No evidence against Indian doctor

Australian police on Friday withdrew a court bid to extend the detention of an Indian doctor held for 11 days without charge over possible links to failed car bomb attacks in Britain

No evidence against Indian doctor
Australian police on Friday withdrew a court bid to extend the detention of an Indian doctor held for 11 days without charge over possible links to failed car bomb attacks in Britain.

Queensland based doctor Mohamed Haneef, 27, is one of six Indian doctors questioned in Australia over the plot in Britain. The others have been released.

“We have withdrawn an application to extend dead time and have recommenced questioning,” an Australian Federal Police (AFP) spokesman told Reuters.

It is not clear when Haneef will be freed as Australian anti-terrorism laws allow police a total of 24 hours of questioning of detained persons. They have only used 12 hours.

The AFP spokesman said Haneef would be questioned for 12 hours, but that he would decide whether to have breaks. In theory he could be questioned for 12 straight hours and freed unless they decide to charge him.

Australian media reported on Friday that police had no evidence against Haneef, but they believe he has had ”significant contact” with the suspects.

Civil rights groups and lawyers have called on Haneef to either be charged or set free, but Prime Minister John Howard said on Friday he was "not uncomfortable" with Haneef’s detention without charge under tough anti-terrorism laws.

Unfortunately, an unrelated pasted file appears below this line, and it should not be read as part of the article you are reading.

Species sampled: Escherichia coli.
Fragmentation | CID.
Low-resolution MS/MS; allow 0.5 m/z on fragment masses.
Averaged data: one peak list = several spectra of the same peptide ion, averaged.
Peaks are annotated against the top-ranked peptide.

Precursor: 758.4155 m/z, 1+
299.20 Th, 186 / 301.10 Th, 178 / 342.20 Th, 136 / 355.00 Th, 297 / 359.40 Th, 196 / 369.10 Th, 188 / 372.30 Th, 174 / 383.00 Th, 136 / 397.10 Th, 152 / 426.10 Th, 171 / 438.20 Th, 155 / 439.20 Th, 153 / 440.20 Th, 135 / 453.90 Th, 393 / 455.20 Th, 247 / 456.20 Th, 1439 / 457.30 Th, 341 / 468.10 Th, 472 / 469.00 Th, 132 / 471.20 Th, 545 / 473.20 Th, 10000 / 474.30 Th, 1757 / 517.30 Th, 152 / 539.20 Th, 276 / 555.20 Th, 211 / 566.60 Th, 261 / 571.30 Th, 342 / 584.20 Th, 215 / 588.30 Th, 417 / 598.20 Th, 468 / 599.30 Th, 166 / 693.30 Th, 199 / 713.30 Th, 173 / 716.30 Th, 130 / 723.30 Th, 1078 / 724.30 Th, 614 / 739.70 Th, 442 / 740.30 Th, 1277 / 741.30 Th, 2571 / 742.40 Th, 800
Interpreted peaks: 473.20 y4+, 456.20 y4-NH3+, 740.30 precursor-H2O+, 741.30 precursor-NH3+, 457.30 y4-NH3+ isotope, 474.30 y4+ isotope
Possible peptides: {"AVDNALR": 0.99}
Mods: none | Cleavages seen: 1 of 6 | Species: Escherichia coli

“I’m happy with the laws because I sponsored them. I defend them. We do need "to arm ourselves with the laws" that are being applied at the present circumstance,” Howard told local radio.

“I think the Australian public is entitled to effective laws and God forbid that we should ever have a terrorist attack in this country,” Howard said.

Two car bombs primed to explode in London’s bustling theatre and nightclub district were discovered early on June 29. The following day a jeep crashed into the terminal building at Glasgow airport and burst into flames.

All six suspects in Britain are medics from the Middle East or India. One, Iraqi-trained doctor Bilal Abdulla, 27, was charged last week with conspiring to cause explosions.

The Australian newspaper said that despite searches across the country, the questioning six Indian doctors and 11 days detention, police had failed to find any evidence linking Haneef to the British attacks.

The newspaper said police documents showed that while no evidence against Haneef had emerged, police still suspected he supported those behind the British failed attacks.


Reuters

Güncelleme Tarihi: 13 Temmuz 2007, 12:41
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